Sure, there’s the economy to worry about. And the energy problem. And wars in Iraq and Afghanistan. And Iran and Venezuela and North Korea and Cuba. And climate change. And the makeup of the cabinet. No question about it, President-elect Barack Obama has a lot of decisions to make. But as far as his daughters Malia and Sasha are concerned, one decision takes precedence over them all.
What kind of dog will they get?
“I love you both so much,” Obama told 10-year-old Malia and 7-year-old Sasha during his victory speech in Chicago’s Grant Park. “And you have earned the new puppy that's coming with us to the White House.”
This is one campaign promise that is going to be kept. But picking a pooch isn’t something to be taken lightly. The new First Dad not only has to get a First Dog that First Daughters Malia and Sasha will like, but also one that will resonate with the public.
You could say it’s the kind of decision that gives one paws.
Reports out of Chicago say that the family was looking into a labradoodle — a cross between a Labrador retriever and a poodle. But word is that Malia would prefer a “goldendoodle,” a blend of poodle and golden retriever. On Thursday, TODAY co-host Meredith Vieira noted that Malia has allergies, and goldendoodles are hypoallergenic.
In Obama’s first news conference since being elected, he addressed the “major issue” that was generating more interest on his website than any other issue. The president elect confirmed the family needed a hypoallergenic dog, and that preferably, it would be a rescue pup.
"Whether we're going to be able to balance those two things I think is a pressing issue on the Obama household," he said.
Getting a crossbreed certainly could be seen as symbolic of Obama’s own heritage. He might just extend a presidential offer to a shelter dog, as he seems to relate to them more than purebreds. “A lot of shelter dogs are mutts like me," he said.
The one thing we can be reasonably sure of is that the First Family won’t get a pit bull ... with or without lipstick.
Picking a pet
Pet expert Andrea Arden visited Vieira on the TODAY set Thursday along with NBC’s Jill Rappaport to talk about ground rules families should consider before buying a dog. Arden said the entire family should first sit down to determine each person’s top priorities in a dog, then assign responsibilities for its care.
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A dog’s temperament is more important than its breed, she added. For that reason, when getting a dog from a shelter, an adult dog may be preferable to a puppy. “If you go to a shelter and you meet this Pomeranian, for example, you know what that dog’s temperament is like, as opposed to meeting a little puppy where it’s just cute,” she explained.
Temperament, Arden noted, is particularly important when there are small children in the family. “You may want to consider that children can sometimes be a little difficult for animals to live with, because kids are oftentimes more erratic than adults,” she said. “They’re very busy. They have high energy. It’s not that you’re looking for a certain breed, because breed generalizations don’t always run true.”
Arden added that people often spend more time buying a car, which stays in the garage, than a dog, which may share their home for 10 to 15 years.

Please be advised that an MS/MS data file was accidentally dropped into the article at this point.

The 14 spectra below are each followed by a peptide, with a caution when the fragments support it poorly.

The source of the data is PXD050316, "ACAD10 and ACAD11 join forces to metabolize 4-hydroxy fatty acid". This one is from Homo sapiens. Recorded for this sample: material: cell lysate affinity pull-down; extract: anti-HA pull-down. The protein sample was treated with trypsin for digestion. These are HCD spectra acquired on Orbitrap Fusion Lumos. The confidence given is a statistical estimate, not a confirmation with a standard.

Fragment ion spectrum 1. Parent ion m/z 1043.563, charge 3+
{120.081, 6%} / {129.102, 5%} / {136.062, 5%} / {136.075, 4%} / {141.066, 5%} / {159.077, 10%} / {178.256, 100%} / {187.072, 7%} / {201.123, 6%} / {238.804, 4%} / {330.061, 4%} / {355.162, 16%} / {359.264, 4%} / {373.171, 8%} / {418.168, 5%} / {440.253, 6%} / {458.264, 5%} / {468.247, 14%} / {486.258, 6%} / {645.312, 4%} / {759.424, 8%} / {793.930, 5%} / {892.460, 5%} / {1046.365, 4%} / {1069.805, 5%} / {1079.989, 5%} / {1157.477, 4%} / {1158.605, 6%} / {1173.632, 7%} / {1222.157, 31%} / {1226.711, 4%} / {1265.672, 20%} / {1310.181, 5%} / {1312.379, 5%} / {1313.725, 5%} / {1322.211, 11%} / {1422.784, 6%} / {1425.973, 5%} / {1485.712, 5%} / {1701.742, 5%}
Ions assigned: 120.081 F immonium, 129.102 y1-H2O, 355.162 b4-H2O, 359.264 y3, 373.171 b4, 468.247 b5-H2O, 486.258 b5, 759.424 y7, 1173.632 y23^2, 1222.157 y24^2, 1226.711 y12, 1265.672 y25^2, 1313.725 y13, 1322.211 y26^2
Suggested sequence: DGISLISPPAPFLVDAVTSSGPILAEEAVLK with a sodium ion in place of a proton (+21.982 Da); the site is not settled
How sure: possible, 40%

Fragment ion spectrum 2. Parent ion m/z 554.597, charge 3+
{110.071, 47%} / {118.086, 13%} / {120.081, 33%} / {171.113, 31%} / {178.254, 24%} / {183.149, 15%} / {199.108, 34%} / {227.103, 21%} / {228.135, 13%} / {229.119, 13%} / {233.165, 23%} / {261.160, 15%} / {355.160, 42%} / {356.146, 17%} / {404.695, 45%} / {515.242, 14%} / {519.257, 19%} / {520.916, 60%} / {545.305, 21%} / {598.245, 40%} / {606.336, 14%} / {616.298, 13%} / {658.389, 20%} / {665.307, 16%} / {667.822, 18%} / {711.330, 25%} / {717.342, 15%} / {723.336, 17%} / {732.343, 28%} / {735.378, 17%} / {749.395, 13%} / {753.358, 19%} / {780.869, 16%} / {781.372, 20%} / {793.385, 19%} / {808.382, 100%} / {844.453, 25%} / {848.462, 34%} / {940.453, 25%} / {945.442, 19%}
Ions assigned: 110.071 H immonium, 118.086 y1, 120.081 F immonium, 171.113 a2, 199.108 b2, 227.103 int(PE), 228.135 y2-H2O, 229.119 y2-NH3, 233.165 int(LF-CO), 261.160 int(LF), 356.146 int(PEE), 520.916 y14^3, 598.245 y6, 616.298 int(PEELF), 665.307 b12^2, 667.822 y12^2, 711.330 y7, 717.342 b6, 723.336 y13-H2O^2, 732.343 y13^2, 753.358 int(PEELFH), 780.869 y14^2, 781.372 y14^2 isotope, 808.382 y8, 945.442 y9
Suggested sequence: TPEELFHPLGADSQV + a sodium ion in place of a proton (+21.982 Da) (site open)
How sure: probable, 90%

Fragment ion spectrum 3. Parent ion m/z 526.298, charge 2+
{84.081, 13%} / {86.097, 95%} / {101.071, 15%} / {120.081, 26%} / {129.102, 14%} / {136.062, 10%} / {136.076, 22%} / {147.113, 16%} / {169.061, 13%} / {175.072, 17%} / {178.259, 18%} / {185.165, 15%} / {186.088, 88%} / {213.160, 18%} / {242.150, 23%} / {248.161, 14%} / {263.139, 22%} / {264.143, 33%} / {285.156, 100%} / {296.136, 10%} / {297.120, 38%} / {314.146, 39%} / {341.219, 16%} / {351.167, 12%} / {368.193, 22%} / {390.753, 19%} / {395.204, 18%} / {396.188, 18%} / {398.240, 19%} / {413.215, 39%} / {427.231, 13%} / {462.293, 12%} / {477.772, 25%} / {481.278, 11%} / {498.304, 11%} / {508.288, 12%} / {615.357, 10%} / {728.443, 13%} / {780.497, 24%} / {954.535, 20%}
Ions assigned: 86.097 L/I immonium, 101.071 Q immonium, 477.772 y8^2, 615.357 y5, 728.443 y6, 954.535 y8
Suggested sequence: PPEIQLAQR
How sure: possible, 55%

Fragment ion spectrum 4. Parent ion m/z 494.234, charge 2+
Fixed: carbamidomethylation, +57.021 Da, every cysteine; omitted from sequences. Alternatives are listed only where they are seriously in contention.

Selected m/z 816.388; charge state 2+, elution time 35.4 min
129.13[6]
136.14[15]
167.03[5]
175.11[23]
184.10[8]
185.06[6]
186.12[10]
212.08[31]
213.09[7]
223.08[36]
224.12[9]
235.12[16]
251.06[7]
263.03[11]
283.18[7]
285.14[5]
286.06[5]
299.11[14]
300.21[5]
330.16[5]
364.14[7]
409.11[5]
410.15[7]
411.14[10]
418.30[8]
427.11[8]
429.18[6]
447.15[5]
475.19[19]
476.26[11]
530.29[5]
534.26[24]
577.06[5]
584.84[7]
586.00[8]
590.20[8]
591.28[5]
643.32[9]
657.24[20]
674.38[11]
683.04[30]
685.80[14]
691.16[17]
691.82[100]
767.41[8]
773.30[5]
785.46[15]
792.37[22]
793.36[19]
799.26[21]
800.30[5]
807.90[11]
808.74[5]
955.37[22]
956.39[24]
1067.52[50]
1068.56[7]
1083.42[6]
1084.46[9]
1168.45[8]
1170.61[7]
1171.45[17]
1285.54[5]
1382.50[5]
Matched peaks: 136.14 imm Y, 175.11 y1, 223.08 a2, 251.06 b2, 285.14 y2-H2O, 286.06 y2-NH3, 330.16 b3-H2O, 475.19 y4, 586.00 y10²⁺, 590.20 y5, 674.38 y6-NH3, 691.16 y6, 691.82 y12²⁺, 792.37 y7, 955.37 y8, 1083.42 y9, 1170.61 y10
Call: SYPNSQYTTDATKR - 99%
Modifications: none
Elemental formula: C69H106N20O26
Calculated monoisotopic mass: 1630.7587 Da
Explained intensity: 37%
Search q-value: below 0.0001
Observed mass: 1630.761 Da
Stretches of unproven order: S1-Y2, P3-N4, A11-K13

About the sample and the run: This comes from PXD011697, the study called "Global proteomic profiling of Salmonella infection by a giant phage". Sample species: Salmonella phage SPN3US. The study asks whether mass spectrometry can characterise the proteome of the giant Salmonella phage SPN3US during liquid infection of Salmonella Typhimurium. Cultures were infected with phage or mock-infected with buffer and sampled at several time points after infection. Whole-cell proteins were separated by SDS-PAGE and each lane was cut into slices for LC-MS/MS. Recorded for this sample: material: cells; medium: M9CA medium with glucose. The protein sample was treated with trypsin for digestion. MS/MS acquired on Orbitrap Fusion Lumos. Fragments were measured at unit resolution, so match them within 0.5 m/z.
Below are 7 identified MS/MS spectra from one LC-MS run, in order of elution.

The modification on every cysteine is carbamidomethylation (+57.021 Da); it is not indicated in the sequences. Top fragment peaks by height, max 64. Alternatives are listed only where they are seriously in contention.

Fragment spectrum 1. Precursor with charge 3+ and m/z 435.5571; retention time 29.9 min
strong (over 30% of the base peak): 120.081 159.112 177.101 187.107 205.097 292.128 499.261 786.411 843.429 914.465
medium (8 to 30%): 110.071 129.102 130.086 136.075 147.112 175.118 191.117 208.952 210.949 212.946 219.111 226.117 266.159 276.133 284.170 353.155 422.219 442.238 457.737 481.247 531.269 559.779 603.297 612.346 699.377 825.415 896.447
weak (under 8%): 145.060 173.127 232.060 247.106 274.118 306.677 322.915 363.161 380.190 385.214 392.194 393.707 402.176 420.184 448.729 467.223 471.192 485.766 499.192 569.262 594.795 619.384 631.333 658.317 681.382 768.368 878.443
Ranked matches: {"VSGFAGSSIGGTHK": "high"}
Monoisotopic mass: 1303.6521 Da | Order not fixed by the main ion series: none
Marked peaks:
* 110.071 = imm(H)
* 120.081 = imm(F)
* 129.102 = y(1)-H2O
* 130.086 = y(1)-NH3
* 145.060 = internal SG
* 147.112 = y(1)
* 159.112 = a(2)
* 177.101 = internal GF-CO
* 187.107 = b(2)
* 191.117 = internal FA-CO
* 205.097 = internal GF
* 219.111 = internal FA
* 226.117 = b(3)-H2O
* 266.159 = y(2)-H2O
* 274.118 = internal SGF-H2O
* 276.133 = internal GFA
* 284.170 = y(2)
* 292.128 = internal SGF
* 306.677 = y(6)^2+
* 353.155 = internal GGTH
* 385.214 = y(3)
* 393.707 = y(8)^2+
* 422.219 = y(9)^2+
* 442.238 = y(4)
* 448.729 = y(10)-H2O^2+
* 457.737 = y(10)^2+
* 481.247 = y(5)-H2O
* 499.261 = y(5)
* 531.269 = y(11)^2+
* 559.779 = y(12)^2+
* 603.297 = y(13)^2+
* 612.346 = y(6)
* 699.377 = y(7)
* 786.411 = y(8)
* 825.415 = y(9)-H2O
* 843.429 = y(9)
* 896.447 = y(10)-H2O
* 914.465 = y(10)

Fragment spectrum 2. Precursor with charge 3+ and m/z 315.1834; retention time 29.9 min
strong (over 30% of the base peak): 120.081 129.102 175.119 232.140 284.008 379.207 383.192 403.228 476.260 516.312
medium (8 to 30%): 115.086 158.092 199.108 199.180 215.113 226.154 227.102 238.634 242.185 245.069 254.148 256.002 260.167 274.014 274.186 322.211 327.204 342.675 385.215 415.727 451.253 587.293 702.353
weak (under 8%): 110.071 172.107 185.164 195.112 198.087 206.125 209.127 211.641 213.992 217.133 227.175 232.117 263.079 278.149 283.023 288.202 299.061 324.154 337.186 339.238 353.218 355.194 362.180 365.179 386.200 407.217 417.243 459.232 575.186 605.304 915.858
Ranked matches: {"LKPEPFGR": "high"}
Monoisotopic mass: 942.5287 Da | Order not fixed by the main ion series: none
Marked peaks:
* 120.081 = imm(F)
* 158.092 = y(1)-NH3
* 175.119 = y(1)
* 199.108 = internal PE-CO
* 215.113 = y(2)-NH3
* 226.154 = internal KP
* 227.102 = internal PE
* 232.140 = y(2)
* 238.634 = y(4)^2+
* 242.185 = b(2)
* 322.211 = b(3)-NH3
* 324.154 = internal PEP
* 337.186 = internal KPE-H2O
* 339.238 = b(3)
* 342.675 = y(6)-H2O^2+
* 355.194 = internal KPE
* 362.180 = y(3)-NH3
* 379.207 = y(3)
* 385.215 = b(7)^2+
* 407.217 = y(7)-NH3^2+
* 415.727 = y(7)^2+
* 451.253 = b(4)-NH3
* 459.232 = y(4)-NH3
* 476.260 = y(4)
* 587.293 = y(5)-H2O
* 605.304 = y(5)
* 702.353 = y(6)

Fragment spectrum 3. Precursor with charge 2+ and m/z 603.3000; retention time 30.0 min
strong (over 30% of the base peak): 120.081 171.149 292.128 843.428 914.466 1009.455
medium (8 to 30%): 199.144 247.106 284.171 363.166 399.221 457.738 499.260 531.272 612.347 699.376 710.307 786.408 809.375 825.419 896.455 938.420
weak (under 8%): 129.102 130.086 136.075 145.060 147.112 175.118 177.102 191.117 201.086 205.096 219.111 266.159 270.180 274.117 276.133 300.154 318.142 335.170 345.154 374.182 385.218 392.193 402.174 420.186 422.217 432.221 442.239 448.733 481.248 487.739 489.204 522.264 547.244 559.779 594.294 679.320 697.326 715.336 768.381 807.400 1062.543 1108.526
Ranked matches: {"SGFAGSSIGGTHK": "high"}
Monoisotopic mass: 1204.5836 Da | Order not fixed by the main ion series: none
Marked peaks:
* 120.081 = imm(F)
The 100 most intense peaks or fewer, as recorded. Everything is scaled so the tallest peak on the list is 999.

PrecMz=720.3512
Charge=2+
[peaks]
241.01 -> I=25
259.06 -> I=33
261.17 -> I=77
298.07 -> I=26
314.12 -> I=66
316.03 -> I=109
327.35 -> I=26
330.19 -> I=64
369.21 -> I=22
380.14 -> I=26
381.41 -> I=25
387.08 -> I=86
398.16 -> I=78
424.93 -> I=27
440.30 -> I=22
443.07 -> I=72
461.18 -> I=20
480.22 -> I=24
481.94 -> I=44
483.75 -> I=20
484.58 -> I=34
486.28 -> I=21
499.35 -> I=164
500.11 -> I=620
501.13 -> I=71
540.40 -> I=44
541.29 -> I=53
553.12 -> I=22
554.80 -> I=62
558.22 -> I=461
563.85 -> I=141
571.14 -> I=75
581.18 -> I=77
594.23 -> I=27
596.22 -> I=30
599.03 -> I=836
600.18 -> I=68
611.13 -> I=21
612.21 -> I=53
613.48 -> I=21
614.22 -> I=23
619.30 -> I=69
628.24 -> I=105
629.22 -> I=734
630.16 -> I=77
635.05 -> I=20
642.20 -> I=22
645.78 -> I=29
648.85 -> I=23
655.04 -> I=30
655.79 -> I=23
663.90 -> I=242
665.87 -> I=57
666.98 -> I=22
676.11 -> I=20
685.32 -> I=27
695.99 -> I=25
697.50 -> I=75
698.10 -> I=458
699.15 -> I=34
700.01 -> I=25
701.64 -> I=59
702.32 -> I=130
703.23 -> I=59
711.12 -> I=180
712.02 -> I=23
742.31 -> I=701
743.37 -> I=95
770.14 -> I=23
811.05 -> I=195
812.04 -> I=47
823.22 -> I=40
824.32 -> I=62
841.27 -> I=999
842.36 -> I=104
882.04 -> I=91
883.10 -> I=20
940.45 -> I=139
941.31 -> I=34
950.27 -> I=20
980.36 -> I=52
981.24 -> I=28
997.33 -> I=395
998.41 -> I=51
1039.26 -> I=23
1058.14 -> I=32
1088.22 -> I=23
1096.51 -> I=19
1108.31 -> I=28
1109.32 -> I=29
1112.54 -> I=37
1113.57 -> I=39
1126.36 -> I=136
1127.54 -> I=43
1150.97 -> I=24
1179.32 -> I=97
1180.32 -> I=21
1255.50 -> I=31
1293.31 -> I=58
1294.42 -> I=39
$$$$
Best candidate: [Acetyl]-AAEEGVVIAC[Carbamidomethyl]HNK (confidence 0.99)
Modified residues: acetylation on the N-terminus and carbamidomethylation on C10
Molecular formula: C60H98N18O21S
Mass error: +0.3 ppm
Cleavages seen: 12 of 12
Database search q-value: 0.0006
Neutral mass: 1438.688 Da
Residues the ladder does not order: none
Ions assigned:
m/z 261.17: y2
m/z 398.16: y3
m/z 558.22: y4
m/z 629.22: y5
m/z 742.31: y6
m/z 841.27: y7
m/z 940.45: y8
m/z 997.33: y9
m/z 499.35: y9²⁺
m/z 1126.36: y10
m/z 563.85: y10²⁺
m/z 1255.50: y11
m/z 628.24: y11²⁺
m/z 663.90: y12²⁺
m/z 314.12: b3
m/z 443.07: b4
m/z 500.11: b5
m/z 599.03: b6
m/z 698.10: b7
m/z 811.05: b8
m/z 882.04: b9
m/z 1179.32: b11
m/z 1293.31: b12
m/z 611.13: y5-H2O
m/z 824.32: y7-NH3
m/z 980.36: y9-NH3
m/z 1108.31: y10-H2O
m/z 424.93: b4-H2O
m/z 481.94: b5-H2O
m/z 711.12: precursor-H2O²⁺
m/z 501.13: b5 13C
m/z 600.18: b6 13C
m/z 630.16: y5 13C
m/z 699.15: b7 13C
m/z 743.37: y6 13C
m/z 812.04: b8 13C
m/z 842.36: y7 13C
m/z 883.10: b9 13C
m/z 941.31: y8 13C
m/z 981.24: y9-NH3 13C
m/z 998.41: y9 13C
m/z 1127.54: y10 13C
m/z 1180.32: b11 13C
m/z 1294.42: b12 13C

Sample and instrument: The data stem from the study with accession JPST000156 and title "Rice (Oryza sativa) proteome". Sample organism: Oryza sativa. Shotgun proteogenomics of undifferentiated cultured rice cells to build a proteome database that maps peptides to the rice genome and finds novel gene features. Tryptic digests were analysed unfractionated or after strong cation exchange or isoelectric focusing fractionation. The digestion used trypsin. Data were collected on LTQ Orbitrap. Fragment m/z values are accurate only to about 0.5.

Big or small?
At the risk of upsetting lovers of large dogs, Arden also suggested the Obamas look into a smaller dog, because they are easier to travel with. She also advised working with a trainer — as much to train the humans as the dog. “You want to make sure that you don’t let problems develop,” she explained.
So many considerations: Working dog or toy? Hound or terrier? Poodle or pug? Setter or retriever?
Then there’s the question of where to get the dog. Rescuing a pooch from an animal shelter would send one kind of message. Buying a pedigreed pup would send another altogether.
From doghouse to White House
Pets and presidents have a long history, going all the way back to George Washington, who was enormously fond of his war horse, Nelson. According to SFGate.com, John Quincy Adams kept a pet alligator. Whitehousehistory.org reports that the youngest president, Theodore Roosevelt, had a menagerie in the White House, including a pony that Teddy rode into the building’s elevator to visit one of his sons when the boy was sick with the measles.
Caroline Kennedy had a pony called Macaroni, and she and her brother John had a passel of additional pets. Other commander-in-chief critters have included goats, donkeys, horses, guinea pigs, birds, cats, lizards and snakes. Thomas Jefferson kept a magpie captured by Lewis and Clark during their expedition of discovery into the Louisiana Purchase.
Pets and presidents just go together. Only three of the 43 presidents, in fact, have not had a pet: Millard Fillmore, Franklin Pierce and Chester Alan Arthur — none of whom has been treated kindly by presidential historians.
None other than Calvin Coolidge — who was not known as “Silent Cal” for his levity — remarked, “Any man who does not like dogs and want them about does not deserve to be in the White House.”
President Harry Truman had a more practical reason for having a White House pet: “If you want a friend in Washington,” he famously remarked, “get a dog.”
Whichever type dog the Obamas choose, it will replace the two Bush First Dogs (now lame dogs?), Scottish terriers Barney and Miss Beazley.
Other recent presidential pets included Bill Clinton’s Socks the cat and Buddy, his chocolate Lab. George H.W. Bush’s dog was a springer spaniel named Millie. He and first lady Barbara Bush also kept one of Millie’s puppies, Ranger.
Ronald Reagan’s dogs were Lucky, a Bouvier des Flandres, and Rex, a Cavalier King Charles spaniel. Jimmy Carter had a dog named Grits, who was replaced in First Daughter Amy’s affections by Misty Malarky Ying Yang, a Siamese cat.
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